MADISON — Down in the polls with the election just days away, gubernatorial candidate Matt Flynn went after fellow Democrats on Thursday, saying they have a “snowball’s chance in hell” of defeating Republican Gov. Scott Walker in November.
Flynn is one of eight Democrats running in the primary to be decided Tuesday. State Superintendent Tony Evers has a double-digit lead in the polls, meaning Flynn and the others will have to make up considerable ground in the race’s final days.
In a debate Wednesday night, Flynn called Evers “Republican lite” and told him Walker would “have you for lunch” in the general election. In an interview with The Associated Press on Thursday, Flynn broadened his attacks to former state Rep. Kelda Roys and state firefighter union leader Mahlon Mitchell, saying they couldn’t beat Walker either.
“Kelda Roys and Mahlon Mitchell don’t have the snowball’s chance in hell of being nominated or elected in this state,” said Flynn, a former state Democratic Party leader. “They’re not effective campaigns. They’re not going to win. No one believes they’re going to win. The only contrast to Evers is me. The major contrast is Matt Flynn against Scott Walker.”
Mitchell, who is the only black candidate, and Roys, one of two women running, have long argued they are the ones who provide the most stark contrast with Walker. Roys, 39, and Mitchell, 41, are also a generation younger than Flynn, who is 70.
Flynn accused Mitchell and Roys of emphasizing “identity politics.”
“Identity politics killed us in 2016,” Flynn said. “I’m opposed to identity politics and I’m opposed to victimology.”
Mitchell, Roys and Evers haven’t returned messages seeking comment Thursday.
Evers did respond to Flynn’s attacks during the debate, calling them a “cheap shot.” Evers, who was elected in the nonpartisan race for state schools chief three times, is running as a Democrat for the first time.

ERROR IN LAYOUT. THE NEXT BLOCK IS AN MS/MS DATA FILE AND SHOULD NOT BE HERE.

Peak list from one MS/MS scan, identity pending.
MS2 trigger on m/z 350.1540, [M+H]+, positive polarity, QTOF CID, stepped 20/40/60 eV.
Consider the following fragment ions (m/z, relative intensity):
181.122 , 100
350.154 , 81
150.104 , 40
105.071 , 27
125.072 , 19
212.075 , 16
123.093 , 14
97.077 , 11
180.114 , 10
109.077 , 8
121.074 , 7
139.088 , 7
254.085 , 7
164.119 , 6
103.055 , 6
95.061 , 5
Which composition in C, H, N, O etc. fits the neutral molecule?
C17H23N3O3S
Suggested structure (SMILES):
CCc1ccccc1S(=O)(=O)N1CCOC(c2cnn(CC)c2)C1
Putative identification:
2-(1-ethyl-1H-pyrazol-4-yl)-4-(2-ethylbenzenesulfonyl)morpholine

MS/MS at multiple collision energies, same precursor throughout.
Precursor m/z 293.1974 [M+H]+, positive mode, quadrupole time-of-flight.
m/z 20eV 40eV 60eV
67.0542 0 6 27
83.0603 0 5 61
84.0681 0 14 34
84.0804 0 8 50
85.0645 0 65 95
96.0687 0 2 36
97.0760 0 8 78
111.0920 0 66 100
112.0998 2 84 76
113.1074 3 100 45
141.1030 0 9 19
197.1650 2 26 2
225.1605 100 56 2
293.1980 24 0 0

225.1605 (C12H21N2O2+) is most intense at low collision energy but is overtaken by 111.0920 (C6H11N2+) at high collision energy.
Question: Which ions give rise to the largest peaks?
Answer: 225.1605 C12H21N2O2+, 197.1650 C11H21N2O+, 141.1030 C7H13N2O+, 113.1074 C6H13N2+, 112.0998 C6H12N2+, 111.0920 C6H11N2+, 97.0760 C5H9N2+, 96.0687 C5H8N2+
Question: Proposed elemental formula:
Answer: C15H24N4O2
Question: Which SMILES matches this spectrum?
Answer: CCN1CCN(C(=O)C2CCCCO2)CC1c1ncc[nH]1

But Flynn said Thursday that Evers is “politically naive” and “fundamentally a Republican” because of his strong relationships with school boards across the state that Flynn said primarily consist of Republicans. He’s also criticized Evers for praising Walker’s most recent budget as being “kid friendly.”
Evers said in the debate that he praised it because the budget mostly mirrored the proposal Evers put forward.
“What you have is a genteel Republican who is probably fed up with the excesses of Trump and Walker but sails under a flag of convenience,” Flynn said of Evers. “If you want a real contrast with Scott Walker, that contrast is Matt Flynn.”
Evers has long clashed with Walker, signing the petition to recall him from office in 2011 and marching with protesters at the Capitol. But in addition to praising his last budget, Evers has also worked with Walker on a number of education initiatives in the Legislature.
Flynn has refused bipartisan calls to for him to drop out of the race because of his legal work defending the Milwaukee Archdiocese against priest abuse allegations in the 1990s.